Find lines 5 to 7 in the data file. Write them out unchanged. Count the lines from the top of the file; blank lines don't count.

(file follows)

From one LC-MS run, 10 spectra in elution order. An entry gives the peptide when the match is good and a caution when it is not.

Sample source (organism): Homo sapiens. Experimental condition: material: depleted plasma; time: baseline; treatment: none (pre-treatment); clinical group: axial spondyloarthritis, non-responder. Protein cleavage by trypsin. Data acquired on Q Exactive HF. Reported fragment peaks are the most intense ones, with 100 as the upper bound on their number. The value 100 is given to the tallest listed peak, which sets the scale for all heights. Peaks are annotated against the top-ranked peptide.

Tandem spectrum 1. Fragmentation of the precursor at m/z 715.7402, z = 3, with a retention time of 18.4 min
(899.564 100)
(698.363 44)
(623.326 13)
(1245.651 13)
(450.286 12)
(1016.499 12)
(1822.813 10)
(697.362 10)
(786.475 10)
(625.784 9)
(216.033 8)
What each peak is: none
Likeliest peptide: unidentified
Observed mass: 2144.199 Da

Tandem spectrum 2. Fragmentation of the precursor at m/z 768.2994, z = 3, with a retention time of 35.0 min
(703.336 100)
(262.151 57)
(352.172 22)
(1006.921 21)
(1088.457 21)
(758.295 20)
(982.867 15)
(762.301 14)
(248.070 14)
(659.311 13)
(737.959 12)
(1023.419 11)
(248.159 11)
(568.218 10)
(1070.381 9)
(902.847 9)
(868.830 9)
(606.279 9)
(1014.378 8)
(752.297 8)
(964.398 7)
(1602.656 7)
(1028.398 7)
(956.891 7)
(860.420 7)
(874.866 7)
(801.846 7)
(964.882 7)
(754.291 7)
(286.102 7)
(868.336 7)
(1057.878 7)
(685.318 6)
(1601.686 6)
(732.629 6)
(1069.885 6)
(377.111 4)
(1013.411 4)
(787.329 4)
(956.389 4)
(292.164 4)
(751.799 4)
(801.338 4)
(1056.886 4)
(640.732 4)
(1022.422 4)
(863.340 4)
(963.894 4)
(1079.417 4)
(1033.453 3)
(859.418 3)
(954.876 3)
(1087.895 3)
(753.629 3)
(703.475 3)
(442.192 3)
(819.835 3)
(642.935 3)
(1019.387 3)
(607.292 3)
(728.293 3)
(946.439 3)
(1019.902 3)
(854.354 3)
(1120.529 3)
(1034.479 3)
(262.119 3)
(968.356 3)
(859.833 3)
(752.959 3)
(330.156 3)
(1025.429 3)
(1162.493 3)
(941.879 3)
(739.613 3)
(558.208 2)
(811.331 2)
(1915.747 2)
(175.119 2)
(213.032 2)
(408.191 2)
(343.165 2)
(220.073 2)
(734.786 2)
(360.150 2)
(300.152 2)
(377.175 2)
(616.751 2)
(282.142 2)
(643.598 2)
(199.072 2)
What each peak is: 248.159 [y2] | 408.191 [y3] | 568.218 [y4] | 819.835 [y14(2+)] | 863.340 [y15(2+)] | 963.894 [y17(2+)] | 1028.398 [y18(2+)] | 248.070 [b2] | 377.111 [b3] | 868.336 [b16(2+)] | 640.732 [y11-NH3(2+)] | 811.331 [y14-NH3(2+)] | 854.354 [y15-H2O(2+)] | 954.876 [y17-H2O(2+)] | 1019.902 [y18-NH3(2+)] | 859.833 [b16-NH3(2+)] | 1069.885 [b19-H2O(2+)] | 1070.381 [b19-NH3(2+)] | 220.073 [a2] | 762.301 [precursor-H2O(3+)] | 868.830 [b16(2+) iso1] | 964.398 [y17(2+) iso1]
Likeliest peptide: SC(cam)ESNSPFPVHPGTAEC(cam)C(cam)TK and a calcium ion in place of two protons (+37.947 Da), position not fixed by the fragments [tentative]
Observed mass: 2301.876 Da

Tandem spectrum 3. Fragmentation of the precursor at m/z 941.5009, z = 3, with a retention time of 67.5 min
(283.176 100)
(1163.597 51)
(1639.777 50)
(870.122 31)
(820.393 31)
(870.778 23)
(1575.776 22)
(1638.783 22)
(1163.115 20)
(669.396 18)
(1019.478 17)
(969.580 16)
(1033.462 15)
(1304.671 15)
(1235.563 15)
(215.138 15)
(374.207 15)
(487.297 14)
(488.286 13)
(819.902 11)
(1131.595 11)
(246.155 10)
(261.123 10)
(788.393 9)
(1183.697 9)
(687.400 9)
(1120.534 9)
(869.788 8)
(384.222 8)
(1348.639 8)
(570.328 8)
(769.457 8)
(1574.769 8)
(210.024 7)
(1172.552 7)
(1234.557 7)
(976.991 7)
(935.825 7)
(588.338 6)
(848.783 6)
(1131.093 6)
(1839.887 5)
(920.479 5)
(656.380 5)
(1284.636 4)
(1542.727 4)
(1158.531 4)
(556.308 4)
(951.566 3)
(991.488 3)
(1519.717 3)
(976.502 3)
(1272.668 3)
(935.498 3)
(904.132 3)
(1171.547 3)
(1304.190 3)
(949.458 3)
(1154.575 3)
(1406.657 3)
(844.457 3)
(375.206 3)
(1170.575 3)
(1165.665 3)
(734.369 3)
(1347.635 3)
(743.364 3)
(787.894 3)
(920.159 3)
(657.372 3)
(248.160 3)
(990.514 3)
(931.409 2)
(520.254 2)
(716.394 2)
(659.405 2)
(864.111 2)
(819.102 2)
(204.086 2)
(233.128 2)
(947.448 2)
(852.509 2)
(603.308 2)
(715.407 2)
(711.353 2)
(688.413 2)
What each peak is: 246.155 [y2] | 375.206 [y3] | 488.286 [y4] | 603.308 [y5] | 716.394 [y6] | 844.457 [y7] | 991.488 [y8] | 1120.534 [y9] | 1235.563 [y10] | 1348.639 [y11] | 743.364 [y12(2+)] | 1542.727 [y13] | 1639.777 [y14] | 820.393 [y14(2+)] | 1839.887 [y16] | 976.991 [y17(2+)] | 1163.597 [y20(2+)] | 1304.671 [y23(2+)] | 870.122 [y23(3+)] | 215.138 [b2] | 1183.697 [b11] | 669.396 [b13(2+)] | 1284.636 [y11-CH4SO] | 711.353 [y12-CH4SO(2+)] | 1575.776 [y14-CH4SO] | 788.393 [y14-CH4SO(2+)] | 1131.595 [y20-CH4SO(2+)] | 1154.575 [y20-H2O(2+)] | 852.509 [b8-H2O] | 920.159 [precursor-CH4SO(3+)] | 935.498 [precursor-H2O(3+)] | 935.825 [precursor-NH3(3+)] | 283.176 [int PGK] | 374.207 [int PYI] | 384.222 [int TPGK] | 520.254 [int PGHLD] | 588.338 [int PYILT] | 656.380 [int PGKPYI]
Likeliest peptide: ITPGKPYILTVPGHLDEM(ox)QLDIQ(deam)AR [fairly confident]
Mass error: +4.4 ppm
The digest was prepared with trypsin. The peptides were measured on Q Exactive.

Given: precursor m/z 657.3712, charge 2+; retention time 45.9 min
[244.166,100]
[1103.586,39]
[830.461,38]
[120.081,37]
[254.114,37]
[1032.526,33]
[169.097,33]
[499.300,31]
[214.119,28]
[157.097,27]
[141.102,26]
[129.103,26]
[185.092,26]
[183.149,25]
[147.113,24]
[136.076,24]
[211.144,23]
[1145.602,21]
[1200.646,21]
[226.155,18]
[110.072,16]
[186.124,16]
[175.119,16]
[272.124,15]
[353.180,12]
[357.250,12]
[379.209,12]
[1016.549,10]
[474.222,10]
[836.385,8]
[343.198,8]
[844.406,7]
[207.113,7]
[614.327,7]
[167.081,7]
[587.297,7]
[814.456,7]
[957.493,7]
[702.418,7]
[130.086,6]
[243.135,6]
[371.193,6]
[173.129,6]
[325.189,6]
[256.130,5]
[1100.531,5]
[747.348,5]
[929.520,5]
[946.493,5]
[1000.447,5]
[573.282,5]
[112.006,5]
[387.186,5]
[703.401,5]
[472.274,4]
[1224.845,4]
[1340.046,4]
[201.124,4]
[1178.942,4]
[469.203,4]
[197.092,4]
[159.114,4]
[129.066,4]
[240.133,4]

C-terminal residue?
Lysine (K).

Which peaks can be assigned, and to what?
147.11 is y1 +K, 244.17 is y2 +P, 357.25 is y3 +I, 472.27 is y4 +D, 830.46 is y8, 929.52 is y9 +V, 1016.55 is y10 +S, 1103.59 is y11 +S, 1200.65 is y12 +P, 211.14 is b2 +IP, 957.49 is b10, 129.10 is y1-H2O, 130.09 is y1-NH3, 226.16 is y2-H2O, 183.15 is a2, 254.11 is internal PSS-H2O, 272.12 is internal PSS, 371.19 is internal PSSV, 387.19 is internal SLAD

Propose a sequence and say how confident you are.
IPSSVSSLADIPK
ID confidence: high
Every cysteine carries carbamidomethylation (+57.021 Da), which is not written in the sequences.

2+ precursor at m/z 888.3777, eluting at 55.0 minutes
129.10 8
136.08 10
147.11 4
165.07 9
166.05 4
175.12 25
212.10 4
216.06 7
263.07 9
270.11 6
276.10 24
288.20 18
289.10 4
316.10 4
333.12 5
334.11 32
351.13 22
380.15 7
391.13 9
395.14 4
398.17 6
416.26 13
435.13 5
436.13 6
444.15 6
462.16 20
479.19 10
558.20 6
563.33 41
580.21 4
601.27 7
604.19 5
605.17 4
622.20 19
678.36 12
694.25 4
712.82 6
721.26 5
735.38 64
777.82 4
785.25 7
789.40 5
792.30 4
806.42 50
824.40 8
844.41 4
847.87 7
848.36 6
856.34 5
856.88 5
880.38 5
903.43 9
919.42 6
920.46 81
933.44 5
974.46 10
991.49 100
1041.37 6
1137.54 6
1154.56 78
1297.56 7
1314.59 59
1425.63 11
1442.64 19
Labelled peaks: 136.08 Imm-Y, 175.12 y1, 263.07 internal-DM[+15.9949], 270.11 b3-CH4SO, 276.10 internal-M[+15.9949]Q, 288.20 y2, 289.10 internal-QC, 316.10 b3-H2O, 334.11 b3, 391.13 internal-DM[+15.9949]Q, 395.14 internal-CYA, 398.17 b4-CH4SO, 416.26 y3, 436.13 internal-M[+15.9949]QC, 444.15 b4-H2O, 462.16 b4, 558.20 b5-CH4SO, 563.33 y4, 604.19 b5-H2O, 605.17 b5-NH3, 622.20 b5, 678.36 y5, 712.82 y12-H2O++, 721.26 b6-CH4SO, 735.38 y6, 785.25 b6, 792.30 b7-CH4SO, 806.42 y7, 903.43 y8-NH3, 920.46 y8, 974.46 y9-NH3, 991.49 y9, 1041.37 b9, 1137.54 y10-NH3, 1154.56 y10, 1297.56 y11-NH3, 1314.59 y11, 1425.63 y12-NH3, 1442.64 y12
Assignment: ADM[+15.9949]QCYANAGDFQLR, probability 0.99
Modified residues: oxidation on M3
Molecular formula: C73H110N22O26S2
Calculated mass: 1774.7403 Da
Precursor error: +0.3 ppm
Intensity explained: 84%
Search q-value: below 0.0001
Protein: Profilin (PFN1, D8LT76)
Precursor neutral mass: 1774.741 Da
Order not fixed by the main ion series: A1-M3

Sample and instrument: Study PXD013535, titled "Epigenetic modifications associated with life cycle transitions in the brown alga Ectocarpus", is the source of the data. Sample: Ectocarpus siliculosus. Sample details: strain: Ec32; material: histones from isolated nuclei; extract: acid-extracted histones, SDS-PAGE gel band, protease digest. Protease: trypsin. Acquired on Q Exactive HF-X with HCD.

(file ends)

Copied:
(698.363 44)
(623.326 13)
(1245.651 13)